EUROPE: Big boost to research spending

A EUR3.2 billion programme of research spending that will try to pull Europe out of recession and into a sustainable economic recovery has been launched by the European Commission.

At a ceremony in Brussels witnessed by more than 800 senior researchers and industrialists, the commission put scientists on notice that millions of research euros would soon start to pour out of three private-public partnerships funding R&D projects across Europe.

They will last until 2013 and will cover three topics:

* Developing innovative manufacturing technologies, materials and processes to produce more while consuming fewer materials, less energy, and producing less waste.
* Creating more energy-efficient buildings, improving new construction design and greening existing buildings through new materials and construction techniques.
* Building greener cars and smarter transport systems, including the electrification of road and urban transport, and research into hybrid technologies.

Around half of the funds involved will come from the European Union and the rest from national governments and the industries involved.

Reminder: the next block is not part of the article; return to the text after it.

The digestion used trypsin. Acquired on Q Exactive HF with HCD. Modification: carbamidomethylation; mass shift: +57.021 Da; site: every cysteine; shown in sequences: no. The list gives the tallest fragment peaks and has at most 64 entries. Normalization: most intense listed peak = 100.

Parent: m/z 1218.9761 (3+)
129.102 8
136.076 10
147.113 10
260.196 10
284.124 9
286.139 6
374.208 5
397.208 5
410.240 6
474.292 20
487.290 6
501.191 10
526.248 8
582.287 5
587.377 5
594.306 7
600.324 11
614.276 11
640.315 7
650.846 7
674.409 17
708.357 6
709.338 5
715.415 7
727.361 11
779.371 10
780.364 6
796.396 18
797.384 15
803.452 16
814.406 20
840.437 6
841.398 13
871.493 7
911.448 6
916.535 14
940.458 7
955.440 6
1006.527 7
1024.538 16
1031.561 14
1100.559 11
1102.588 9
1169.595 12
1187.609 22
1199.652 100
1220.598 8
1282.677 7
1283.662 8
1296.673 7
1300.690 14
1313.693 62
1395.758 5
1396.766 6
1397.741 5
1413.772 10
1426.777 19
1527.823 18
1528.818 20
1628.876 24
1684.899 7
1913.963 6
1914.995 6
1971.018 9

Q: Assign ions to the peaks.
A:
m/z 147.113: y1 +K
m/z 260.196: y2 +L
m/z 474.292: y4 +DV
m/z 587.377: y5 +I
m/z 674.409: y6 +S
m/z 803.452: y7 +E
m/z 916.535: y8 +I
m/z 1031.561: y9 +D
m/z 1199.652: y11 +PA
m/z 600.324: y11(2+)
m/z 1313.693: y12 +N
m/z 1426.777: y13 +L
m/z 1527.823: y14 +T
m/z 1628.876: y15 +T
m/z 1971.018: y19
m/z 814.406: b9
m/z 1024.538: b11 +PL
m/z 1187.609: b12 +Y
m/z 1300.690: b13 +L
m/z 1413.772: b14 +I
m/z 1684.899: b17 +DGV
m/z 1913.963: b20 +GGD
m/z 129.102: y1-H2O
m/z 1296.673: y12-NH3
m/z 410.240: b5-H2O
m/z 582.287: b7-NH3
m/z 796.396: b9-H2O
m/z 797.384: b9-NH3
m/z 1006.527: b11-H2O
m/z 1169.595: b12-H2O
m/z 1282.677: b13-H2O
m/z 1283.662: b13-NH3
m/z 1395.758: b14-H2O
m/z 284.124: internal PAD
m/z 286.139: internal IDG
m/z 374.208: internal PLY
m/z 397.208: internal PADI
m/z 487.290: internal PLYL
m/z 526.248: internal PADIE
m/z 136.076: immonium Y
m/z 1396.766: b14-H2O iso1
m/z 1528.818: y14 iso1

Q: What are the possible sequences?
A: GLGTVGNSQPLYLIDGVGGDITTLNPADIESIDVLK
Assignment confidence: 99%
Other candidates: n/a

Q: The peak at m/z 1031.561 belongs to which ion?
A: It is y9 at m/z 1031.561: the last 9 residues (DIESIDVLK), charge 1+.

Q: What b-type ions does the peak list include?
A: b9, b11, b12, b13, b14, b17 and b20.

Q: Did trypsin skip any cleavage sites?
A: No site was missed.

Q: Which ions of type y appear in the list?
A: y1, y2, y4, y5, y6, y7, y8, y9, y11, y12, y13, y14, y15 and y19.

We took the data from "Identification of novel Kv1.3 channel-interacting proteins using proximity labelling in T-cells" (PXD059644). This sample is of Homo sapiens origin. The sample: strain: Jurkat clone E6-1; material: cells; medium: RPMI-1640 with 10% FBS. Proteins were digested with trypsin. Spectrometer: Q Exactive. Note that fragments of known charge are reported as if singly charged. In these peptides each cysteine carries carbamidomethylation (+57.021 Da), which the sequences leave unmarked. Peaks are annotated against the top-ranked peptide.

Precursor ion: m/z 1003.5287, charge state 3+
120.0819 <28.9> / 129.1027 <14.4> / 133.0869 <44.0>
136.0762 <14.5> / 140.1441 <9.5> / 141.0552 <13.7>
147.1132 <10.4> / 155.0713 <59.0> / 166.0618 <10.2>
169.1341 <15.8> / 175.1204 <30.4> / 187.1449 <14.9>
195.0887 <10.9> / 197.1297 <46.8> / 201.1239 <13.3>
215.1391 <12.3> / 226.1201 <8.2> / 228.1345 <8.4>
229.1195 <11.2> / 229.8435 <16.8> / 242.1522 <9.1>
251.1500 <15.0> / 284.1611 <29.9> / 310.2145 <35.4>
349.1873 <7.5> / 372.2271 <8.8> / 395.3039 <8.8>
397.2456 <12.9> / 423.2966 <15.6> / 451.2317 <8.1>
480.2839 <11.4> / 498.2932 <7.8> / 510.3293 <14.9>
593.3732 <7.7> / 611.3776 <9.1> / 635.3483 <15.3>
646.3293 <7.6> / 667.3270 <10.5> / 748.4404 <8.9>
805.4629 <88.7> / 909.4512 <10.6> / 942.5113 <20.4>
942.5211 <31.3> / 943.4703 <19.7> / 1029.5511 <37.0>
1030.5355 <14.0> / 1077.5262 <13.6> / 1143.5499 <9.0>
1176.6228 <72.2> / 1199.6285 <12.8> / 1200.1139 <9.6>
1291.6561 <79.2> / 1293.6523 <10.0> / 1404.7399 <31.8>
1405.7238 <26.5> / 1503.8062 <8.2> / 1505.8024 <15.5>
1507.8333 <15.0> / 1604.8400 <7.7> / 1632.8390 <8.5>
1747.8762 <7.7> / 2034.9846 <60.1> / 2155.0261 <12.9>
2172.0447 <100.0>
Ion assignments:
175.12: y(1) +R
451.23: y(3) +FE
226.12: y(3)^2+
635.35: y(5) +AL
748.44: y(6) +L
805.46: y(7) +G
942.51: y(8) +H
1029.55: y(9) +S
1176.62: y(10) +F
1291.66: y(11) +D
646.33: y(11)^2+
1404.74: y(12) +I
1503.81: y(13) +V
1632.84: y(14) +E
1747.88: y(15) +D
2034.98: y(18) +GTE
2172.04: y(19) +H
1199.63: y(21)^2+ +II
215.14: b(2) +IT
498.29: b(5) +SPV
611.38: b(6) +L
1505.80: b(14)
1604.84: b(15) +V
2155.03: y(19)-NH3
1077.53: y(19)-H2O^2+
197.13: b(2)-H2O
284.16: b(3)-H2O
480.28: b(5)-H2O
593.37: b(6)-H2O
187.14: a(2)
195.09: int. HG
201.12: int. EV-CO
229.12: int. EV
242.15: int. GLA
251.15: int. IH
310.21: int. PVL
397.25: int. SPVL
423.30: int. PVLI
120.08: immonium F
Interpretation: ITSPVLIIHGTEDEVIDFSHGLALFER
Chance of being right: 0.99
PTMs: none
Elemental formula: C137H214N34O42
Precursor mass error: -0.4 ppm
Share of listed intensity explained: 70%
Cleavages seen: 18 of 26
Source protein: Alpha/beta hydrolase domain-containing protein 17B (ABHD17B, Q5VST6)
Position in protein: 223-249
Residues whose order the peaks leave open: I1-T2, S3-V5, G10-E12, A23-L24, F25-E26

At the launch, EU research Commissioner Janez Potočnik said: "It is now recognised that investing in R&D is not a luxury when times are easy but a necessity when times are hard. Through these innovative partnerships, the commission and industry join forces to foster the development of clean technologies and to position Europe as a leader in this field."

The first formal call for proposals from research consortia linking universities with research centres and industries will be issued at the end of the month. (See for details.)

The projects will be administered via the EU's seventh framework programme on research and follow its procedures. As a result, universities and research centres will need to team with international consortia, preferably with engineering, construction, component and automobile companies. European alliances will be favoured over those from other parts of the world although non-EU participants can sometimes join successful consortia.

This first call for proposals will be followed by other tranches. Early lobbying and consultation is often an effective way to influence the content of these calls, so that ongoing projects match requests for assistance from the commission.